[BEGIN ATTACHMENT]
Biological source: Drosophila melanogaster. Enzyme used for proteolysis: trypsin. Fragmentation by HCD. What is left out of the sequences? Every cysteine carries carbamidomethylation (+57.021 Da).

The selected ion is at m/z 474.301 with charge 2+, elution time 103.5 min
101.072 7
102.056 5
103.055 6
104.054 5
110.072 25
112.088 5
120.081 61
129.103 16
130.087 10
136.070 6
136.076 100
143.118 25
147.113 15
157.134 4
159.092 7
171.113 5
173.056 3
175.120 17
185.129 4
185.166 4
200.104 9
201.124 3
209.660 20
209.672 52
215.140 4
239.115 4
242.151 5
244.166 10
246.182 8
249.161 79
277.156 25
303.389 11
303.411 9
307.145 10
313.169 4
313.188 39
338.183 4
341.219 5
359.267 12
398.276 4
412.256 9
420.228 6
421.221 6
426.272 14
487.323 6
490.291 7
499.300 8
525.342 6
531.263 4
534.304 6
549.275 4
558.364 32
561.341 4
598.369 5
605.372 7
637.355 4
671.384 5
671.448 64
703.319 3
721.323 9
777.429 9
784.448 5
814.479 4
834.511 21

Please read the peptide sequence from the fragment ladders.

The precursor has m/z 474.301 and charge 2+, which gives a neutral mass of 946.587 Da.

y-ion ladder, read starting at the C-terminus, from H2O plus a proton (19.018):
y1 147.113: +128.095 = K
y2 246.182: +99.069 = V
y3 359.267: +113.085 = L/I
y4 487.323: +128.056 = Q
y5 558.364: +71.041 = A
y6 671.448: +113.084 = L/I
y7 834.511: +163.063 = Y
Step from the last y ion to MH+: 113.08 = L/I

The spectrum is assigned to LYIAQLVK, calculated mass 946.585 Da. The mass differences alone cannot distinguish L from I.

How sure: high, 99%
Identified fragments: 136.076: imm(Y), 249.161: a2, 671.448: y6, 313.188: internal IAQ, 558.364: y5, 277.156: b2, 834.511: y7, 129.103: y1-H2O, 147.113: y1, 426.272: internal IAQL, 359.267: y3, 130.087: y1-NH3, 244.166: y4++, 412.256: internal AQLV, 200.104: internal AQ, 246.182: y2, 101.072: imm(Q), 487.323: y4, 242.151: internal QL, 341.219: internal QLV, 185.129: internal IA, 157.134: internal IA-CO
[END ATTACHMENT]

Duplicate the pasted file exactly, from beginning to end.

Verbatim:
Biological source: Drosophila melanogaster. Enzyme used for proteolysis: trypsin. Fragmentation by HCD. What is left out of the sequences? Every cysteine carries carbamidomethylation (+57.021 Da).

The selected ion is at m/z 474.301 with charge 2+, elution time 103.5 min
101.072 7
102.056 5
103.055 6
104.054 5
110.072 25
112.088 5
120.081 61
129.103 16
130.087 10
136.070 6
136.076 100
143.118 25
147.113 15
157.134 4
159.092 7
171.113 5
173.056 3
175.120 17
185.129 4
185.166 4
200.104 9
201.124 3
209.660 20
209.672 52
215.140 4
239.115 4
242.151 5
244.166 10
246.182 8
249.161 79
277.156 25
303.389 11
303.411 9
307.145 10
313.169 4
313.188 39
338.183 4
341.219 5
359.267 12
398.276 4
412.256 9
420.228 6
421.221 6
426.272 14
487.323 6
490.291 7
499.300 8
525.342 6
531.263 4
534.304 6
549.275 4
558.364 32
561.341 4
598.369 5
605.372 7
637.355 4
671.384 5
671.448 64
703.319 3
721.323 9
777.429 9
784.448 5
814.479 4
834.511 21

Please read the peptide sequence from the fragment ladders.

The precursor has m/z 474.301 and charge 2+, which gives a neutral mass of 946.587 Da.

y-ion ladder, read starting at the C-terminus, from H2O plus a proton (19.018):
y1 147.113: +128.095 = K
y2 246.182: +99.069 = V
y3 359.267: +113.085 = L/I
y4 487.323: +128.056 = Q
y5 558.364: +71.041 = A
y6 671.448: +113.084 = L/I
y7 834.511: +163.063 = Y
Step from the last y ion to MH+: 113.08 = L/I

The spectrum is assigned to LYIAQLVK, calculated mass 946.585 Da. The mass differences alone cannot distinguish L from I.

How sure: high, 99%
Identified fragments: 136.076: imm(Y), 249.161: a2, 671.448: y6, 313.188: internal IAQ, 558.364: y5, 277.156: b2, 834.511: y7, 129.103: y1-H2O, 147.113: y1, 426.272: internal IAQL, 359.267: y3, 130.087: y1-NH3, 244.166: y4++, 412.256: internal AQLV, 200.104: internal AQ, 246.182: y2, 101.072: imm(Q), 487.323: y4, 242.151: internal QL, 341.219: internal QLV, 185.129: internal IA, 157.134: internal IA-CO